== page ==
A 235ml glass of Merlot is around 190 calories, while the same sized Chardonnay is around 180 calories. There isn’t a great deal of difference between red and white wines, although dry wines have fewer calories than sweet wines, and dessert wines have the most.

A 53g Mars Bar has 240 calories. So a bottle of your favourite wine is around two and a half Mars Bars. How many bottles do you drink every week or month?

How many calories in wine?
How many calories in wine?

Champagne

A 250ml glass of champagne contains around 178 calories, about the same as a slice of pizza. A bottle of champagne is the same as half a medium-sized pizza.

Beer and cider

There are a wide range of beers available on the market, but a standard pint of full strength Heineken contains 200 calories, while a pint of cider is slightly more at 210 calories. A Big Mac is 563 calories, so five pints of beer is just short of two Big Macs.

Spirits

There are so many different varieties of spirits. The following is the approximate amount of calories in a shot (25ml) of each (different brands will differ slightly).

  • Gin – 56 calories
  • Rum (brown) – 86 calories
  • Rum (white) – 52 calories
  • Vodka – 70 calories
  • Bourbon – 69 calories
  • Whiskey – 56 calories
  • Tequila – 96 calories
  • Brandy – 56 calories

Adding mixers such as soft drinks, fruit juices and energy drinks will drastically increase the calorie content of each drink.

What do you have to do to burn off the calories in alcohol?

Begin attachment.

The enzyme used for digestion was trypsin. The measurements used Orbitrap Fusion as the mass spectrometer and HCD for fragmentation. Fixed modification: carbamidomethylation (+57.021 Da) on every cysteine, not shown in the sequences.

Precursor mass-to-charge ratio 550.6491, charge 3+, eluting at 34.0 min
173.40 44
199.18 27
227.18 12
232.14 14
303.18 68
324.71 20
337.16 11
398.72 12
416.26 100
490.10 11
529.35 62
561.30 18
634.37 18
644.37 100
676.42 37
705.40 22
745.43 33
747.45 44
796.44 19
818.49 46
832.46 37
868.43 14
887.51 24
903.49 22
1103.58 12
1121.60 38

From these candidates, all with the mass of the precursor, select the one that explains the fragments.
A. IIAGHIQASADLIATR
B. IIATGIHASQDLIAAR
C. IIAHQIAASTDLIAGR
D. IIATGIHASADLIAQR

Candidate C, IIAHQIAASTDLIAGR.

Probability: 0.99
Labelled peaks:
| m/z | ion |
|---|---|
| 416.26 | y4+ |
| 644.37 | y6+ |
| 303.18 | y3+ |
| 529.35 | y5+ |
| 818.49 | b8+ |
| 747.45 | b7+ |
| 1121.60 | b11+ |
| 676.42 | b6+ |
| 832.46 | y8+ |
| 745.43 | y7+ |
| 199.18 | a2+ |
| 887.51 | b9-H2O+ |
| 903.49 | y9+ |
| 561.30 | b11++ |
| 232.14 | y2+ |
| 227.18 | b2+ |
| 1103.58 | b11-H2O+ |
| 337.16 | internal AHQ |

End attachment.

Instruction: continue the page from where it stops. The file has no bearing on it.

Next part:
This will depend on your body composition, weight, lifestyle choices, age and sex. For a person in their 40’s with a reasonably sedentary lifestyle, here is what you’ll need to do to burn off 200 calories, the same as a pint of Heineken or 250ml glass of Merlot.

  • Skipping – 12-15 minutes
  • Swimming – 22-25 minutes
  • Jogging – 25-30 minutes
  • Resistance training (weights) – 25-30 minutes
  • Moderate cycling – 28-33 minutes
  • Moderate walking – 30-35 minutes

So if you have five pints of Heineken, or just over a bottle and a half of Merlot, you’ll need to run for around two and a half hours. Are you willing to do that to burn of the calories in alcohol?

Keeping the weight off

Eating food with drinkign adds to the calorie intake
Eating food with drinking adds to the calorie intake

The best way to stop yourself gaining weight from the calories in alcohol is to stop drinking. But if you’re still going to enjoy a few drinks, here are a few ways you can minimise the weight gain damage.

  • Drink less frequently. If you enjoy a drink every night, try and go a few nights of the week alcohol free.
  • Drink alcoholic beverages with lower calories, such as low-carb beers and dry wines.
  • Don’t eat while drinking. It’s not just the calories in the alcohol that will get you, but if you combine that with potato chips, fast foods such as pizza and KFC, chocolate and sweets, your body simply won’t be able to deal with the tidal wave of calories.
  • Mix your spirits with calorie free or low-carb mixers.
  • Drink a glass of water between drinks.

I am at least 3-4kgs lighter than when I drank alcohol, but I’ve probably dropped around 8-9kgs of fat and gained a few kgs of muscle. Not being hungover, tired or sluggish from drinking means I go to the gym far more often, eat better food, and my focus has changed to a far more healthy lifestyle.

I will never to tell you to stop drinking. If your drinking is under control, it’s not having detrimental effects on your life, and you enjoy it, then by all means carry on responsibly. But it’s obvious the health implications of quitting are enormous, and could add many years to your life.

The question is, would you rather live for as long as possible, or drink alcohol and possibly leave us many years earlier?